Primary Stalks Symbion

By Glenn Dyer | More Articles by Glenn Dyer

Primary Health Care’s play for the much larger Symbion Health is being seen by some analysts as a ploy to get taken out by its bigger rival.

Primary (PRY) now has a 6.7 per cent stake in Symbion worth $165 million, a cost too great for the smaller company to hang on to as an investment or to bide its time. It initially disclosed a 5.25 per cent stake on Monday and lifted it on Tuesday.

Primary says it has made a ‘confidential proposal’ to Symbion and brokers believe that this is for a merger: either PRY will do the merging or Symbion will see the logic and move. Either way the companies would have a combined value in excess of $4.6 billion.

Symbion shares jumped the day after the PRY approach was made public and hit $4.26 before easing to finish around $4.13 yesterday.

In contrast, PRY shares have gradually edged higher, rising from $13.20 to close yesterday at $13.89, a big vote of confidence from investors.

Symbion has rejected the approach saying the PRY approach was to ‘lowball’ but that’s not how investors and some analysts are seeing it.

Primary has been telling analysts and others that it sees significant synergies in merging with Symbion: upwards of $100 million has been mentioned in broking notes to clients.

This is a big selling point and Primary management claims that this equates to more than $1.50 a share in value but analysts have pointed out that Symbion management are committed to taking $40 million in costs out of their business over two years, cutting the amount of savings freely available to PRY.

The big savings however could be in the pathology businesses of both companies. Symbion has a very much under-used newish facility in Sydney that it wanted to boost by buying PRY’s pathology operations late last year. Primary rejected the advance and it’s from this approach that PRY started working on a possible deal with SYB.

But combining the two pathology businesses would create a company with clout in this area: an estimated 42 per cent national share, with Sonic the other major player. Primary currently has around 4 per cent of the national market, but 11 per cent in NSW. SYB has 38 per cent of the national market but is weak in NSW.

In Diagnostic imaging the two companies would be weaker: around 18 per cent to 20 per cent of the national market.

Primary’s health centre business would be a key part of any merged company and would drive much of the growth in diagnostics and in pathology.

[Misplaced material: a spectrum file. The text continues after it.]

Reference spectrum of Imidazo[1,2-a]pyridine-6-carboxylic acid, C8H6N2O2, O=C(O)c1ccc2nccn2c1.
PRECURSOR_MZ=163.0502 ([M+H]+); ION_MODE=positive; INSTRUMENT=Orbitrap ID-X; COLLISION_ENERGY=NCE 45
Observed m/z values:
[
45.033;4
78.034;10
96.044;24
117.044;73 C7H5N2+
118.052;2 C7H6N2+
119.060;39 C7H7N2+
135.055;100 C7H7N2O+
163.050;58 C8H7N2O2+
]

SYB’s other major business is pharmaceuticals and drug distribution where it has a 29 per cent share with Sigma (SIP) and API the other major players. API is the weak one with its financial and stock control problems of last year still undermining its efforts to regain credibility in the market.

Selling the distribution business would be tough to either API (couldn’t afford it) or SIP (bad competition problems) but it would raise enough cash to cut the debt incurred in any merger by a significant margin, according to some analysts.

API shares traded around $2.11 yesterday and Sigma’s rose to $2.66.

Sonic, the diagnostic industry major, was easier after the Primary move on Symbion and its shares closed around $14.45 yesterday as investors felt it could lose out if Primary and Symbion combine.

Primary’s management has a health orientation and background while Symbion’s management team is more corporate and not so plugged into the medical side of the business.

This is one of the reasons why PRY’s sales have risen by more than 20 per cent a year over the past five years and SYB by around four per cent.

Symbion management might not want to merge at the current price but they will have to realise that the best value is to effect a merger somehow and allow PRY management to run the ship

Symbion showed no recognition of that point in its statement: “The proposal is incomplete, non-binding and has an indicative value which is at a significant discount to Symbion Health’s recent trading prices.

“The proposal has not progressed as it was not considered to be in the best interests of Symbion Health’s shareholders.”

Symbion said it remained committed to its current strategies.

“These strategies are progressing well, and the Symbion Health board is confident that these strategies will deliver significant value to Symbion Health shareholders,” Symbion said.

But what PRY has done is grab the first mover advantage: Symbion tried to get hold of the Primary Pathology business without success. That got PRY management thinking and they can see a way of growing the combined business in a way that SYB’s differently orientated management can’t.

At worst PRY has bought into any dealings that might happen around Symbion. It especially means that it has first dibs on the pathology and medical centres businesses of SYB. The Diagnostics business of PRY is small beer and would be better in SYB.

Sonic has more interest in the US and UK than in Australia so the market reaction to it is a bit misplaced.

Glenn Dyer

About Glenn Dyer

Glenn Dyer has been a finance journalist and TV producer for more than 40 years. He has worked at Maxwell Newton Publications, Queensland Newspapers, AAP, The Australian Financial Review, The Nine Network and Crikey.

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